Jump to content


 


Register a free account to unlock additional features at BleepingComputer.com
Welcome to BleepingComputer, a free community where people like yourself come together to discuss and learn how to use their computers. Using the site is easy and fun. As a guest, you can browse and view the various discussions in the forums, but can not create a new topic or reply to an existing one unless you are logged in. Other benefits of registering an account are subscribing to topics and forums, creating a blog, and having no ads shown anywhere on the site.


Click here to Register a free account now! or read our Welcome Guide to learn how to use this site.

Photo

Help with Networking Class, please


  • Please log in to reply
7 replies to this topic

#1 SaintGrimm

SaintGrimm

  • Members
  • 2 posts
  • OFFLINE
  •  
  • Local time:09:02 PM

Posted 04 May 2016 - 02:41 PM

Hello! I'm new to the forum, joined to get a better understanding of my Networking class.

 

I currently have homework that I'm unable to understand and I'm hoping someone here can show me the way to find the answer.

 

Given information:

 

IP/MASk - 172.16.32.0/24

Subnet A - 75 hosts

Subnet B - 10 hosts

 

Questions:
 

Subnet A:
 

Number of bits in the subnet - would this be 8 bit? 255.255.255.0 = 8 host bits. Is that the same thing?
 

IP mask (binary) - Is IP mask and Subnet mask the same thing? If they are same thing, answer is 11111111.11111111.11111111.00000000 (/24=255.255.255.0 convert to decimal?)
 

New IP mask (decimal) - ??? (Why does converting mask to decimal give a "new" mask?)
 

Maximum number of usable subnets (including the 0th subnet) - ??? (no clue on this)
 

IP subnet - ??? (no clue)


Edited by SaintGrimm, 04 May 2016 - 03:12 PM.


BC AdBot (Login to Remove)

 


#2 Sneakycyber

Sneakycyber

    Network Engineer


  • BC Advisor
  • 6,123 posts
  • OFFLINE
  •  
  • Gender:Male
  • Location:Ohio
  • Local time:04:02 PM

Posted 04 May 2016 - 09:59 PM

Subnet A would be 172.16.32.0/25 This gives you 126 hosts and 128 subnets. In binary it's 25 mask bits and 9 subnet bits. Subnet B would be 172.16.32.0/28 This gives you 14 hosts and 16 subnets. Mask bits are 28 subnet bits are 12. The maximum number of Subnets for 172.16.32.0/24 is 256.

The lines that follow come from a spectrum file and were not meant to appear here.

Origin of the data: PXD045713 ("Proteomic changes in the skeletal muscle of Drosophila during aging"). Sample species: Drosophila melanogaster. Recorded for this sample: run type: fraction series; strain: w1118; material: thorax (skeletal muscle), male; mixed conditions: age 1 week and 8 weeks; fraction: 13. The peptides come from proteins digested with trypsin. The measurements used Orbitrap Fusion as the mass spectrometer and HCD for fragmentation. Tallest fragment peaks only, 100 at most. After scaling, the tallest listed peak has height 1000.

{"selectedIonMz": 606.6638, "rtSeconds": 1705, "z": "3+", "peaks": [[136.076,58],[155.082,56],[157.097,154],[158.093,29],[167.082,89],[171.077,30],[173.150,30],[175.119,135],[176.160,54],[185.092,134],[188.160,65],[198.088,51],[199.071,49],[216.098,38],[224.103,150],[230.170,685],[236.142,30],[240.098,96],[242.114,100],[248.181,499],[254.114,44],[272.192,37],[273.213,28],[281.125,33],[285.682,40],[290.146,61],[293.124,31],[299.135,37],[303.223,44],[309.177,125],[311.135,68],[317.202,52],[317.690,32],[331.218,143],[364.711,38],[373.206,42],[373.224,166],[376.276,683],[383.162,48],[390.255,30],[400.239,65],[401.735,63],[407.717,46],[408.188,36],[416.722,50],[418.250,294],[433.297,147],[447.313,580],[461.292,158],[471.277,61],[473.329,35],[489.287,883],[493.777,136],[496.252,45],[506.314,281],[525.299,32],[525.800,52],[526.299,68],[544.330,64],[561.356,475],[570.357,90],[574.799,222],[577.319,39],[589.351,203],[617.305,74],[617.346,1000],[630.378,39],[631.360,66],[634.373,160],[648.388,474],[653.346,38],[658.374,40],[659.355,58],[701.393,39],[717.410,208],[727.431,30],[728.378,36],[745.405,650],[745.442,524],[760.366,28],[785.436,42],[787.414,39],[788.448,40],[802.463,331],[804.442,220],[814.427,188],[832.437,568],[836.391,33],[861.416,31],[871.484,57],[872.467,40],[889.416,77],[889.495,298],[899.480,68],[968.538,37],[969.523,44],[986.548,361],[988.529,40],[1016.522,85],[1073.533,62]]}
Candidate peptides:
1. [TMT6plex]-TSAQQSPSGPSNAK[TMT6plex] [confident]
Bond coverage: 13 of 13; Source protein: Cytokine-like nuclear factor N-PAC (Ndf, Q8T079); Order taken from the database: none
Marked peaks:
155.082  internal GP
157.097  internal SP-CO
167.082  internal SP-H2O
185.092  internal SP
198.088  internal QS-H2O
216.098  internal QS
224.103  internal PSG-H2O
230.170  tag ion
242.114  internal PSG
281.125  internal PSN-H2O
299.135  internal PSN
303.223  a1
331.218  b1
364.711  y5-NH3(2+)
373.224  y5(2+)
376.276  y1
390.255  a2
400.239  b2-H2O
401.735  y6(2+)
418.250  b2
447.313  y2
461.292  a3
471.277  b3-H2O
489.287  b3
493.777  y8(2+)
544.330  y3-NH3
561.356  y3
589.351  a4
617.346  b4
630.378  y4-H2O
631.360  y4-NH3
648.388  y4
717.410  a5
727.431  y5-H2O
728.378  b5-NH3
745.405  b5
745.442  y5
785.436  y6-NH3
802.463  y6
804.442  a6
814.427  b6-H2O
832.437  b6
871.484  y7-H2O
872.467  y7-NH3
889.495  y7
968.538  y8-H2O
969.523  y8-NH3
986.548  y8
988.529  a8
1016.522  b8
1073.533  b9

Edited by Sneakycyber, 04 May 2016 - 10:04 PM.

Chad Mockensturm 
Network Engineer
Certified CompTia Network +, A +

#3 SaintGrimm

SaintGrimm
  • Topic Starter

  • Members
  • 2 posts
  • OFFLINE
  •  
  • Local time:09:02 PM

Posted 05 May 2016 - 10:10 AM

I thank you for your reply, but I have gotten some of it figured out by researching and I'm looking for how to do it myself instead of just the answers.

 

 

This is what I've gotten so far:

 

IP - 172.16.32.0/24

Hosts in Subnet A - 75

 

To find the network address, I did IP binary + /24 binary. 1+0=0 0+1=0 1+1=1. This gave me network address of 172.16.32.0 (same thing as IP)

The closest to 75 hosts is 126 hosts, which is /25. Broadcast is 172.16.32.128 if I figured out the broadcast correctly.

 

(all questions pertain only to subnet A as I haven't started Subnet B yet)

 

Question - IP Subnet: 172.16.32.0/25

Question - First IP Host Address - 172.16.32.1/25
Question - Last IP Host Address - 172.16.32.126/25
Question - Number of Usable hosts per subnet - 128 - broadcast - network = 126 usable hosts

Question - Maximum number of usable subnets including the 0th subnet - 128?

 

Question - Number of bits in the Subnet - still haven't learned how to figure this out.

Question - IP Mask (Binary) - Still can't figure out what an IP mask is, is the same at subnet mask? /25?

Question - New IP Mask (Decimal) - I can't figure out why it gets a "new" mask... And it's very frusterating.



#4 Wand3r3r

Wand3r3r

  • Members
  • 2,027 posts
  • OFFLINE
  •  
  • Local time:01:02 PM

Posted 05 May 2016 - 05:12 PM

"Subnet B would be 172.16.32.0/28"

sorry but not quite right.  you can't have subnet A and B in the same space

 

subnet A at 172.16.32.0/25 gives you a range of 0-127

subnet B would start at 172.16.32.128

with a /28 would give you a range of 128-143

 

Network id is at the bottom and broadcast is at the top of the range.  You can not have 172.16.32.128 as broadcast for the /28 subnet since it is not included in that subnet.  Correct answer is 0 is network id and 127 is broadcast for the A subnet

 

but then I haven't done this by hand for many years.  Online subnet calculators are the way to go

For figuring the binary

http://www.subnet-calculator.com/

 

For CIDR

http://www.subnet-calculator.com/cidr.php

 

If you google subnet cheat sheets you can see there are patterns to the subnets. They fall into precise ranges.


Edited by Wand3r3r, 05 May 2016 - 05:14 PM.


#5 Sneakycyber

Sneakycyber

    Network Engineer


  • BC Advisor
  • 6,123 posts
  • OFFLINE
  •  
  • Gender:Male
  • Location:Ohio
  • Local time:04:02 PM

Posted 05 May 2016 - 05:25 PM

Thanks for the correction Wand3r3r. I never was able to do submitting very well. The worst part is I used the subnet calc to get the answers but read them wrong! :(
Chad Mockensturm 
Network Engineer
Certified CompTia Network +, A +

#6 Wand3r3r

Wand3r3r

  • Members
  • 2,027 posts
  • OFFLINE
  •  
  • Local time:01:02 PM

Posted 05 May 2016 - 06:33 PM

We all have off days Sneakycyber :-)



#7 technonymous

technonymous

  • Members
  • 2,502 posts
  • OFFLINE
  •  
  • Gender:Male
  • Local time:01:02 PM

Posted 05 May 2016 - 07:42 PM

Using the magic line method is probably best if you're doing all this in your head.



#8 Wand3r3r

Wand3r3r

  • Members
  • 2,027 posts
  • OFFLINE
  •  
  • Local time:01:02 PM

Posted 05 May 2016 - 07:59 PM

magic box method :-)

 

http://kevinhodge.com/WP/?p=103






0 user(s) are reading this topic

0 members, 0 guests, 0 anonymous users